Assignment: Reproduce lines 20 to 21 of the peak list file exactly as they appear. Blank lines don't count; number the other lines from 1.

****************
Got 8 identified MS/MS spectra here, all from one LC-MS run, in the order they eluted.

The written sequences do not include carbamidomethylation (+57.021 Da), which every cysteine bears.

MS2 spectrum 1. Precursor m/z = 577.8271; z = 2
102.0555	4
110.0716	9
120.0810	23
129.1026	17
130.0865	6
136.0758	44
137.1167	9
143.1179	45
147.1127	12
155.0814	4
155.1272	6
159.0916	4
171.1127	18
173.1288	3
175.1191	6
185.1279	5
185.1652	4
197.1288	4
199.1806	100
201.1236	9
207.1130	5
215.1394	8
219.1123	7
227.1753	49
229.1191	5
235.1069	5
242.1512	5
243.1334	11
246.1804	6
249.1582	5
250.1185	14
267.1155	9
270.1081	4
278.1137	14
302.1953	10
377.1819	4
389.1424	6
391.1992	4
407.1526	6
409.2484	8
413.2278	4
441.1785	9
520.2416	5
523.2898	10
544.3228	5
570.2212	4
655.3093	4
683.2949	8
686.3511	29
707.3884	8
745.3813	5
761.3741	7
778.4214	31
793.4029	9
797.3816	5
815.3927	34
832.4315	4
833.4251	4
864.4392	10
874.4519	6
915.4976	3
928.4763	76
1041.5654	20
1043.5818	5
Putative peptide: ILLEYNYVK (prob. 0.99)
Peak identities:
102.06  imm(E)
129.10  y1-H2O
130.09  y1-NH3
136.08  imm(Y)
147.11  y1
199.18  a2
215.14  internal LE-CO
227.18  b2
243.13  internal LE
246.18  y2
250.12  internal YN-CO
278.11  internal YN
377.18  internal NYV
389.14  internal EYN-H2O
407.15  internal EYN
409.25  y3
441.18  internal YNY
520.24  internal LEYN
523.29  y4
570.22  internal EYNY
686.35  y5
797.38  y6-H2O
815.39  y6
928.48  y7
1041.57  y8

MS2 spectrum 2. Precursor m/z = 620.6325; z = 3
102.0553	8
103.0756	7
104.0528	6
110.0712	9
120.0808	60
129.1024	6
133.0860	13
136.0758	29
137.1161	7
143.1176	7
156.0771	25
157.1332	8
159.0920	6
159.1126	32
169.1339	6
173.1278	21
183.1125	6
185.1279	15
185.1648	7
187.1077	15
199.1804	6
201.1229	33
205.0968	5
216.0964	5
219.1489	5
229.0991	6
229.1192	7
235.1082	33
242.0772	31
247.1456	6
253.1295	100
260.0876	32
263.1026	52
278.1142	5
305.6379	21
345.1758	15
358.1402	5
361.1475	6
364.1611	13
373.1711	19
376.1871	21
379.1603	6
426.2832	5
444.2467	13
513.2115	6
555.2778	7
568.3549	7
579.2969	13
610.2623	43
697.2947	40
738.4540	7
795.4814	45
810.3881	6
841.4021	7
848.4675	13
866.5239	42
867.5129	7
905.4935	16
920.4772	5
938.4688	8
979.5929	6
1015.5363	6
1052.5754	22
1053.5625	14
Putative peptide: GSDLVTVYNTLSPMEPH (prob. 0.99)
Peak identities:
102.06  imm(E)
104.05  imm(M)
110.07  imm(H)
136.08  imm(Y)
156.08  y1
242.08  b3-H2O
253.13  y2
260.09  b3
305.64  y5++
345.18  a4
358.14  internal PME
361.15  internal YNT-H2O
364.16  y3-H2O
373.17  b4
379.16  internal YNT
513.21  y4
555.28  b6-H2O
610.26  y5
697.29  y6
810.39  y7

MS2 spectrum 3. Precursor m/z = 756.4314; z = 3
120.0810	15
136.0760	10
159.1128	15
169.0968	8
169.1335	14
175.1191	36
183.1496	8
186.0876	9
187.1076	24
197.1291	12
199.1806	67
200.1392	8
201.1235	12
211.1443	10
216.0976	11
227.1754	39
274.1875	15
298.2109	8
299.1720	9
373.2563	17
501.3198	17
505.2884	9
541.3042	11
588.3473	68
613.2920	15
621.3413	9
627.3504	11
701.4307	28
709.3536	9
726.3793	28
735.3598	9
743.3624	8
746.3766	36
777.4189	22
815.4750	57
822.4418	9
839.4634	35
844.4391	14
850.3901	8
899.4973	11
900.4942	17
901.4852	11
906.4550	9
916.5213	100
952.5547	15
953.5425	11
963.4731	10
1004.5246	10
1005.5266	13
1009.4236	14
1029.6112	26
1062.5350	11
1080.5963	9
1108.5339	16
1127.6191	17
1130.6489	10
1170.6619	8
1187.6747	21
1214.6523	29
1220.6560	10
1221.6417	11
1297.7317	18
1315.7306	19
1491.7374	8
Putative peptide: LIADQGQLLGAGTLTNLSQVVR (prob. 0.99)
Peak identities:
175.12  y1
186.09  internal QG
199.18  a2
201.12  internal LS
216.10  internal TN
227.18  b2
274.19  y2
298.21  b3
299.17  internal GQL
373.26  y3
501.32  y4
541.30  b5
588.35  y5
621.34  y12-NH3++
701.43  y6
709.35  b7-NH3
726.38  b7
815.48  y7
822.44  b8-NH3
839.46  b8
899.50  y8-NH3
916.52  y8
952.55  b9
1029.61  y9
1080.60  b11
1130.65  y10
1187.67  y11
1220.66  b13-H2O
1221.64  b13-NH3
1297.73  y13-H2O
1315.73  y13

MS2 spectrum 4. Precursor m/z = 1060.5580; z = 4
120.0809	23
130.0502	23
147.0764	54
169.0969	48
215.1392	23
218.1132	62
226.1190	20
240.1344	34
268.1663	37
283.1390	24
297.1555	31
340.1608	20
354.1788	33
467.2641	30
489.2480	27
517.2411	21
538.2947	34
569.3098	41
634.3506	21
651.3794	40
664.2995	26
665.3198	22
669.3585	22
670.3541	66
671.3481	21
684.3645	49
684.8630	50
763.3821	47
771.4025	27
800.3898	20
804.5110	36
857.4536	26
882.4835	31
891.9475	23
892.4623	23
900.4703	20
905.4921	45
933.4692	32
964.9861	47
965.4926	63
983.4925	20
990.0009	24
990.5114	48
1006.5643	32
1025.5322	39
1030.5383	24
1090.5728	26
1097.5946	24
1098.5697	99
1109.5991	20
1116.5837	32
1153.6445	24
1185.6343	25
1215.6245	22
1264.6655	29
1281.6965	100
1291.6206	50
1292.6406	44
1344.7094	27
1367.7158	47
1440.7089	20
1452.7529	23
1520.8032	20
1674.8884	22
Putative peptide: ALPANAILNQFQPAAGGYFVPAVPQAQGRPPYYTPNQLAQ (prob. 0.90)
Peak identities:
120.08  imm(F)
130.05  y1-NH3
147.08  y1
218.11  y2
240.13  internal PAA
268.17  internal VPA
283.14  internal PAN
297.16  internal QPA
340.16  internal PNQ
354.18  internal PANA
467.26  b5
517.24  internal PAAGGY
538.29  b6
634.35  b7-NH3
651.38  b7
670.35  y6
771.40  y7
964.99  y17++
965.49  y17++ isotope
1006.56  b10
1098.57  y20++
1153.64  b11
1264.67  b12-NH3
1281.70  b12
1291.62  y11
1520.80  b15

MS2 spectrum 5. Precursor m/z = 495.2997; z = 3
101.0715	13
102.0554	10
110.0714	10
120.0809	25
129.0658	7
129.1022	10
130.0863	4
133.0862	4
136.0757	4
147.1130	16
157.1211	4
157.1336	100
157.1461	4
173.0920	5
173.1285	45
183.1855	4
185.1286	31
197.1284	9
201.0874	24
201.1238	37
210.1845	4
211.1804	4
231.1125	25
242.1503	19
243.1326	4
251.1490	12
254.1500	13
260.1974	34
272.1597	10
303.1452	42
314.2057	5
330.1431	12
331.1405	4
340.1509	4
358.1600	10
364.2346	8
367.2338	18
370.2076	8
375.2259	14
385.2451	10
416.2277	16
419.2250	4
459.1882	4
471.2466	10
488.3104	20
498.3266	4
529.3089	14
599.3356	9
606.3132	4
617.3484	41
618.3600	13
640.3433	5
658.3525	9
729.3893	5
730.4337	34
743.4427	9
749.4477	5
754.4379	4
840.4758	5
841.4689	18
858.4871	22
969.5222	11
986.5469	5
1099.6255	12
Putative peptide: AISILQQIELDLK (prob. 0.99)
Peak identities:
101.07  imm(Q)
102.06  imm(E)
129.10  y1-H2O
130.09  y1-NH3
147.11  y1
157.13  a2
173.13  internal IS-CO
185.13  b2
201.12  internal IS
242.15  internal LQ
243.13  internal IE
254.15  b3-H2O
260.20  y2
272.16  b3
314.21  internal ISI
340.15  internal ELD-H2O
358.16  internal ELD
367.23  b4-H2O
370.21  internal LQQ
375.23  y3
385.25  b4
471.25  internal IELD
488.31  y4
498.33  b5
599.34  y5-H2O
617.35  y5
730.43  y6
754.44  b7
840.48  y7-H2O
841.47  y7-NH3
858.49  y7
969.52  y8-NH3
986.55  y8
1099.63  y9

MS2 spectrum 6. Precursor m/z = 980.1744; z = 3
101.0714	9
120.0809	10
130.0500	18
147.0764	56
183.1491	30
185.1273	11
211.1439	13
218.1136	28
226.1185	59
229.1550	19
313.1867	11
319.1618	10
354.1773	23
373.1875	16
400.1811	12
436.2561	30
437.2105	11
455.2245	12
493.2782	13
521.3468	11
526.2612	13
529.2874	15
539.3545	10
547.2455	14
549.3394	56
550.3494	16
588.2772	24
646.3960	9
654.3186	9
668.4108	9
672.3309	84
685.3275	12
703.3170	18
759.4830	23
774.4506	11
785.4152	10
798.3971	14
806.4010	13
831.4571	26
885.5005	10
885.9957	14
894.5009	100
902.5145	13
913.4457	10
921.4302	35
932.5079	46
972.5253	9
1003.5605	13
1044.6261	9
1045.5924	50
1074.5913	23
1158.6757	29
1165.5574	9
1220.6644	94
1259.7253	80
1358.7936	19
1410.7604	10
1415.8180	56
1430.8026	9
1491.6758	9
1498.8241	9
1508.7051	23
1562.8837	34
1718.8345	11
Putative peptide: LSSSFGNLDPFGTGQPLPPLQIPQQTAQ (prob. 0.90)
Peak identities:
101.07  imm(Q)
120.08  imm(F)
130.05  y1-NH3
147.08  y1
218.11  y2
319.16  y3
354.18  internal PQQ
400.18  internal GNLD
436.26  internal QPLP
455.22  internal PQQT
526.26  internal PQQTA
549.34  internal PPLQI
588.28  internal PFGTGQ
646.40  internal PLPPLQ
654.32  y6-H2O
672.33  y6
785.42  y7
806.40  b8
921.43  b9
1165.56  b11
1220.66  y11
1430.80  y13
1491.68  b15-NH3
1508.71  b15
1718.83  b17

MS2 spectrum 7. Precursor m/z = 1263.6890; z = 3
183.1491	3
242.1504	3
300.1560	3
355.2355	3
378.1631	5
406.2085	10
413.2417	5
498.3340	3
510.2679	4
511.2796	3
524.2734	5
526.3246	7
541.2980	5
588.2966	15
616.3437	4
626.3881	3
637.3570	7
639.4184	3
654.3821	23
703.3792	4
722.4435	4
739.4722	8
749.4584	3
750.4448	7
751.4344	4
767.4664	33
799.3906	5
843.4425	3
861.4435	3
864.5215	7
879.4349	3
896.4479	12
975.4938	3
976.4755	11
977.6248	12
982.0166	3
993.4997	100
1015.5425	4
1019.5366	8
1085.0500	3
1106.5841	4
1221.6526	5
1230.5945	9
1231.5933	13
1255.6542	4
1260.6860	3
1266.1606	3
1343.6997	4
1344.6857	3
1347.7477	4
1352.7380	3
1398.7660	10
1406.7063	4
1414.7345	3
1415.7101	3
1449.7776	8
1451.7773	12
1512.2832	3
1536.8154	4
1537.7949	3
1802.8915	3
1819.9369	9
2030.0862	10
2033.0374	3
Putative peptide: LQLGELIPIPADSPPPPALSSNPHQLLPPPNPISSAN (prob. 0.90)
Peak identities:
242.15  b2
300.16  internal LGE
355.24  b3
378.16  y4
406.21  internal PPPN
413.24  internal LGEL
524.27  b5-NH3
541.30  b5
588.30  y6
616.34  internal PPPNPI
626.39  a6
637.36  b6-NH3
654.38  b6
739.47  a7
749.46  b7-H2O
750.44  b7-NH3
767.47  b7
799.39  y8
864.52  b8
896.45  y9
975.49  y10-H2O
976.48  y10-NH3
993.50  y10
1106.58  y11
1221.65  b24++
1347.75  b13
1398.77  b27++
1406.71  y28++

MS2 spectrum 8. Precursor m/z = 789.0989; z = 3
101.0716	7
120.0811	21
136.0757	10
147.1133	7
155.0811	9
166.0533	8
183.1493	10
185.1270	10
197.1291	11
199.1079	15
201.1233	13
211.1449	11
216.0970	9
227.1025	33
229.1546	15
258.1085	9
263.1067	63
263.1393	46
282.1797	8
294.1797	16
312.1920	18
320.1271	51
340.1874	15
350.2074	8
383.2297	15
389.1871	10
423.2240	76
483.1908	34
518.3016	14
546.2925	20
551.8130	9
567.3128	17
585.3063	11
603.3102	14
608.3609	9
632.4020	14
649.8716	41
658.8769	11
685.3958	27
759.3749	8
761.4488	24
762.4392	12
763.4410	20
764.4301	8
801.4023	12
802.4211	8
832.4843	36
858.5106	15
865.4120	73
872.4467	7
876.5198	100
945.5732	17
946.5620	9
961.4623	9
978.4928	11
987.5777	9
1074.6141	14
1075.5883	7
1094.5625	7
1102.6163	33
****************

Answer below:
185.1652	4
197.1288	4